Saturday, March 02, 2013

Judicial amputations in Sudan

According to news and NGO reports, a judicial cross amputation recently took place in Sudan. The cross amputation, in this case, was the amputation of a man's right hand and left foot. The man was charged with armed robbery, and this was part of his punishment. But amputation is usually a medical procedure, so it is suspected that health professionals and institutions were involved, more specifically doctors at Khartoum's Al-Ribat University Hospital.

Human rights groups and representative of medical associations are protesting this form of punishment as barbaric, and the involvement of medical practitioners in judicial amputation as reprehensible. Amnesty International calls the practice a clear violation of prohibitions against cruel and inhumane punishment. A spokesman for the World Medical Association said judicial amputation is contrary to their guidelines regarding physician participation in torture and ill-treatment of persons. Similarly, the British Medical Association issued a statement about the impermissibility of using clinical skills for non-clinical, judicial purposes.

The involvement of medical professionals in anti-Hippocratic activities -- in order to promote the morally questionable purposes of a state -- is fairly widespread. Judicial amputation is just a particularly vivid form. Less vivid, but no less questionable, is the involvement of physicians in capital punishment or 'harsh interrogations.' Anti-Hippocratic activities elsewhere may be regarded as a form of justice or justified by national interests closer to home.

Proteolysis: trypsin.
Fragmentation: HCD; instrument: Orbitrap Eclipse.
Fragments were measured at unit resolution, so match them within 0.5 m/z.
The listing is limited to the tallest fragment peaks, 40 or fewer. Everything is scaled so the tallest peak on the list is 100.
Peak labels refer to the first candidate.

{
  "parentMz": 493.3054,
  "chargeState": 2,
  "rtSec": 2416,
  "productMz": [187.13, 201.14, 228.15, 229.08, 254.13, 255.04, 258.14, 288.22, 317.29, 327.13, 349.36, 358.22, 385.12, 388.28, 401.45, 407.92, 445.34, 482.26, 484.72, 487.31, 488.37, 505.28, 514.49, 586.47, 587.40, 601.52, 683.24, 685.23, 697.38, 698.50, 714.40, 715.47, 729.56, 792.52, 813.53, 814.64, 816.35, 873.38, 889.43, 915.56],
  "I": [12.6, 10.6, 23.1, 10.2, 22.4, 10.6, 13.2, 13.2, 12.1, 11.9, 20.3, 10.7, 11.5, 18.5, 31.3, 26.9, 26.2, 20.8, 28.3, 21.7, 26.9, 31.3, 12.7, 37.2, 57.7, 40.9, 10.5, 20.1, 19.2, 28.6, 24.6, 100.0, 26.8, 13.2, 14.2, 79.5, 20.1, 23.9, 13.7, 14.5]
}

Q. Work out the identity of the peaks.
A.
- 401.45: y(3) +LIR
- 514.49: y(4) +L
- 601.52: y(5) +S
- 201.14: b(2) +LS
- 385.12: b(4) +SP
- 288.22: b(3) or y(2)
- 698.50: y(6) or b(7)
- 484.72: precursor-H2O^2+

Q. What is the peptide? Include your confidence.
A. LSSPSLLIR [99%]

Labels: , , , ,

2 Comments:

Blogger estetik said...

Great post in Awesome Blog!
This is a really nice blog post and the post is inspired me to start Blogging like you after visiting and reading you post.
Estetik

6:27 AM  
Blogger estetik said...

This blog is really good for newbie like me and so much a lot of informative post. Truly I like it because I fully impressed to it…
Estetik

6:19 AM  

Post a Comment

<< Home